Tuesday, June 24, 2014

The Sales And Marketing Line, Blurred Again... Part 1

In the book Tipping Point Malcolm Gladwell details how great successes are driven by little things. One of those things is people. And one type of person that helps products/ideas succeed is the Salemen (and women) (or charismatic people with powerful negotiating skills). Their passion is to evangelize the solution, service or the wisdom derived from an idea. They can't help it, and the best make ideas contagious. However, as great as the gift of gab is, I've realized one very important trait that the great Salesmen have - building networks of people that believe in what you say so much, they'll sell it for you. This is the true power of sales... And this is what I'd like to explore in a series of  posts... Let me start with a rant...

Now, let's look at marketing strategy, and think about the above paragraph. Do we see a conflict...? Isn't it marketing's job to build the network? My quick answer... No, read on...

When you really dig in to CRM (customer relationship management) you realize one important thing... It is all sales, marketing is just supporting the objective...

There is this tendency to capture process in such a way as to lose the creative instincts of your sales reps. Marketing is, at times, largely to blame for this. As marketers, we can't help ourselves in trying to implement CRM systems to capture data for use later in campaigns. However, by complicating the sales process to such a degree, you restrict the customer buying experience into systematic and boring processes. Innovation dies here... What is more effective, I'd argue, is a more fluid approach to the sales process where, for example, sales has the flexibility to co-create marketing materials (using marketing as a source, not a command and control branding center). A truly effective sales rep is hunting/gathering/building on his own, and developing a network that will want to buy from him. If you rely on too much marketing automation to do all this, you're going to lose the juicy nuggets from the sales team (and we get enough spam already). My prior post on culture touched on (getting ideas from the team) leveraging internal knowledge and acting on it. But do most organizations do this?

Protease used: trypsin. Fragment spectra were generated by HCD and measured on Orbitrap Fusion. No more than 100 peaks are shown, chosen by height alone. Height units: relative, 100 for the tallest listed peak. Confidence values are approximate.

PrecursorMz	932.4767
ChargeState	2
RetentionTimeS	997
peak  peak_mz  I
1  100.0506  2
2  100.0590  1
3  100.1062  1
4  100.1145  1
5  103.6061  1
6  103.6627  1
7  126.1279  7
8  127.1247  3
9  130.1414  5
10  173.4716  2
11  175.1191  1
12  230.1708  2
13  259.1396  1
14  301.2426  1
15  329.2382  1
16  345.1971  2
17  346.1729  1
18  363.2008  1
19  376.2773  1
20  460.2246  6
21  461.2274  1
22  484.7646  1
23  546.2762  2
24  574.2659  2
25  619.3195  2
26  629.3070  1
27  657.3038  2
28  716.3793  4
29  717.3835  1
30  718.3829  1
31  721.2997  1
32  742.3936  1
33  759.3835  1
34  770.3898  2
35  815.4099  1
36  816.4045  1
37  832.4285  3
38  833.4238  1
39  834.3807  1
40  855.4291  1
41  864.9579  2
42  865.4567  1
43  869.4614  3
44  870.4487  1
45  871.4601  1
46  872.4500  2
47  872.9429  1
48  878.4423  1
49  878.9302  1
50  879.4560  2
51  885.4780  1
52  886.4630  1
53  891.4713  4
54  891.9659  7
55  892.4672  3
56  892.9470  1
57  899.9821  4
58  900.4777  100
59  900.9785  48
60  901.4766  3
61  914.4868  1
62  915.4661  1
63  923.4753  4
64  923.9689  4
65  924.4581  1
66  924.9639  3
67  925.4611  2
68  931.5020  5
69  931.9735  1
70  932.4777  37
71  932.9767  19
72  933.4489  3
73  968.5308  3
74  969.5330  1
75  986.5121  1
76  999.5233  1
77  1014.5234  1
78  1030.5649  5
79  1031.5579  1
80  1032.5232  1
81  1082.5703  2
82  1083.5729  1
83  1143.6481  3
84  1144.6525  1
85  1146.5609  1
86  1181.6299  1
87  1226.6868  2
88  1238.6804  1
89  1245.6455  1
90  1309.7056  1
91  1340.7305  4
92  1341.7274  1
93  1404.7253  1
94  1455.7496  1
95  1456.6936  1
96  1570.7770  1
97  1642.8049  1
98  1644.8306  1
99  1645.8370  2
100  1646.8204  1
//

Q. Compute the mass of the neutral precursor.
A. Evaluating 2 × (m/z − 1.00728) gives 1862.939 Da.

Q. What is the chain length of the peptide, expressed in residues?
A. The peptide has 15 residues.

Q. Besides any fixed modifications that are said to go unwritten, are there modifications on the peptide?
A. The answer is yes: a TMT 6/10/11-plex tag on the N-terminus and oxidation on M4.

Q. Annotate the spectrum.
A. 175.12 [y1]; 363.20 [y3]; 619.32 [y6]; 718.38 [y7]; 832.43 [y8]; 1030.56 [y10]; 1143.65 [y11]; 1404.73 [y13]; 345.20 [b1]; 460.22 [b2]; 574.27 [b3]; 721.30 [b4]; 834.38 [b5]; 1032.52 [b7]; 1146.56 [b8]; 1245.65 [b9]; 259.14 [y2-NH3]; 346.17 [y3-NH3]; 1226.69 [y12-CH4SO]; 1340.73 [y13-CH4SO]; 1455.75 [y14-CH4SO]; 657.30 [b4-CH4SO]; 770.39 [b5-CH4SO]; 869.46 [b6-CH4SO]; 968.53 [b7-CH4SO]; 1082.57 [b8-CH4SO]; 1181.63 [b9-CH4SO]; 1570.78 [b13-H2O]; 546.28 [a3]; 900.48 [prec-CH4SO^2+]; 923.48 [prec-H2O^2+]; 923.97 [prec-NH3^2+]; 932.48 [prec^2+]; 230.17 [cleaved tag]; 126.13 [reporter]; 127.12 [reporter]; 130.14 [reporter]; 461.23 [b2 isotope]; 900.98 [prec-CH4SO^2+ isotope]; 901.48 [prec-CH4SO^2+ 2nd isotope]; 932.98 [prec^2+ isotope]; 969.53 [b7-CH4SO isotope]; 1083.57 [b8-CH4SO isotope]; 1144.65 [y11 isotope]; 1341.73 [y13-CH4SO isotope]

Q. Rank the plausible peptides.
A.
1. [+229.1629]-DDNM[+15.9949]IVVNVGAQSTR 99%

I've implemented Salesforce.com in several organizations now, and although I'm a raving fanboy of Salesforce.com, I've realized there isn't something right here. Why is the campaign functionality so weak. Why are CRM systems built with sales "outreach" as the last step and not the first. In other words, so much attention is paid to data entry and reporting that we miss the fundamental of sales - communicating! The lines of marketing and sales should be blurred as sales reps gain more insight into web analytics and branding - seems like we need less marketers and more Smarketers (oh boy made up words). Now empower your sales team with the ability to run micro campaigns, and you have a CRM system that truly nets you more deals, not more process! In the future, I see sales reps as truly mini-marketing engines with more power at their disposal.

So, do you agree? Could it be that we start to see a blend of sales/marketing personnel? Are we fundamentally looking for a more engaged sales rep with marketing, sales, CRM, content and web analytics skills? Should we be developing this in our teams?

In my next post, I'm going to explore the idea of Social Selling - where the idea of network building came about anyway...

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